(Source: Progressive Railroading 07/02/2018)
In a letter to FRA Administrator Ron Batory, the lawmakers said the exemptions included in the FRA’s PTC regulations were “overly broad.” Although Congress did not authorize exemptions to the PTC mandate, the FRA included them in its regulations.
The exemptions would enable intercity passenger, commuter and freight railroads to avoid PTC implementation by reducing service, according to the letter.
“This end-run around the law is contrary to congressional intent in mandating implementation of PTC, the requirements of the 2008 [Railroad Safety] Act, and repeated [National Transportation Safety Board] recommendations, as they could lead to serious safety consequences for the traveling public,” the lawmakers wrote.
Signing the letter were U.S. Rep. Peter DeFazio (D-Ore.), ranking member of the House Transportation Committee; U.S. Rep. Michael Capuano (D-Mass.), ranking member of the Subcommittee on Railroads, Pipelines and Hazardous Materials; and U.S. Reps. Steve Cohen (D-Tenn.) and Jim Cooper (D-Tenn.).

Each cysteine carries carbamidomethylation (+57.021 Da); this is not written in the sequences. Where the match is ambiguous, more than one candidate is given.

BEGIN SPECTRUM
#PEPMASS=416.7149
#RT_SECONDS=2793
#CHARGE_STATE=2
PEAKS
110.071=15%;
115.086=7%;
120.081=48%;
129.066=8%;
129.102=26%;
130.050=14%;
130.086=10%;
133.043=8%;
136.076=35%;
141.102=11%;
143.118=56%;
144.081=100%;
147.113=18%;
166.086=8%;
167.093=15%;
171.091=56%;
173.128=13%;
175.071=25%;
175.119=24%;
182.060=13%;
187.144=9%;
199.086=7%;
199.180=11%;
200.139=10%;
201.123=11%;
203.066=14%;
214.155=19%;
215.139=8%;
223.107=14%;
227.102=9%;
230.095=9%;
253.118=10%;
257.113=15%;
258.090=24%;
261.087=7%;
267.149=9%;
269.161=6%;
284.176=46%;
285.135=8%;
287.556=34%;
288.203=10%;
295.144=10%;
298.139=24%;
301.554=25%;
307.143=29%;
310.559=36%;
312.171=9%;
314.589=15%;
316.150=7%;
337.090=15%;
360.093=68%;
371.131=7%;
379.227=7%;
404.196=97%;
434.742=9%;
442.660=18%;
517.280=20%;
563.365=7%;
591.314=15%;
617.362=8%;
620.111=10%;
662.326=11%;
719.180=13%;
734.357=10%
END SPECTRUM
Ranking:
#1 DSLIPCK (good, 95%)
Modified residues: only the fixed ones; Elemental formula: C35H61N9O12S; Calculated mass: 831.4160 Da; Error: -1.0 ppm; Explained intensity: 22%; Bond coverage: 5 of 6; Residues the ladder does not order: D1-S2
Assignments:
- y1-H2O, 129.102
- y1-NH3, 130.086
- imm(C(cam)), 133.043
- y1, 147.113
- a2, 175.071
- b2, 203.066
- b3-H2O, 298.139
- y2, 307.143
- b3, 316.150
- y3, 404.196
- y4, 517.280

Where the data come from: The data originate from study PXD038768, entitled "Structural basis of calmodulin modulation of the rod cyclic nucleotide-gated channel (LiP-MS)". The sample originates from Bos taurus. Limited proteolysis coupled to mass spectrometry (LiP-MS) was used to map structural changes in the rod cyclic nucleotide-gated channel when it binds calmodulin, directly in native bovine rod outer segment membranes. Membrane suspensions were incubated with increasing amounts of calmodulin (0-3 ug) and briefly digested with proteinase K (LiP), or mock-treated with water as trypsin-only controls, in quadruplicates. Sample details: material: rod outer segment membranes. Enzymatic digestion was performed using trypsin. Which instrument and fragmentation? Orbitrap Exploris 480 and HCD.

The letter was prompted by the FRA’s approval of a request from the Nashville Regional Transit Authority (RTA) and the Nashville & Eastern Railroad Corp. (NERC) for a permanent exemption from the PTC mandate for the Music City Star commuter railroad, which operates on 32 miles of NERC-owned right of way.
“Although the Music City Star is one of the smallest commuter rail operations in the United States, the size of a railroad does not negate the potential for an accident,” the letter stated, noting that the FRA’s database indicates that “human factors” remain the leading cause of accidents involving commuter railroads.
“PTC is designed to address accidents attributable to human factors. While RTA has committed to implement PTC if it expands its commuter rail service, any exemption from PTC raises serious safety concerns,” they wrote.
The lawmakers urged the FRA to revise its regulations to tighten PTC exemptions “and focus on ways to help railroads comply with the law rather than circumvent it through regulatory carve outs.”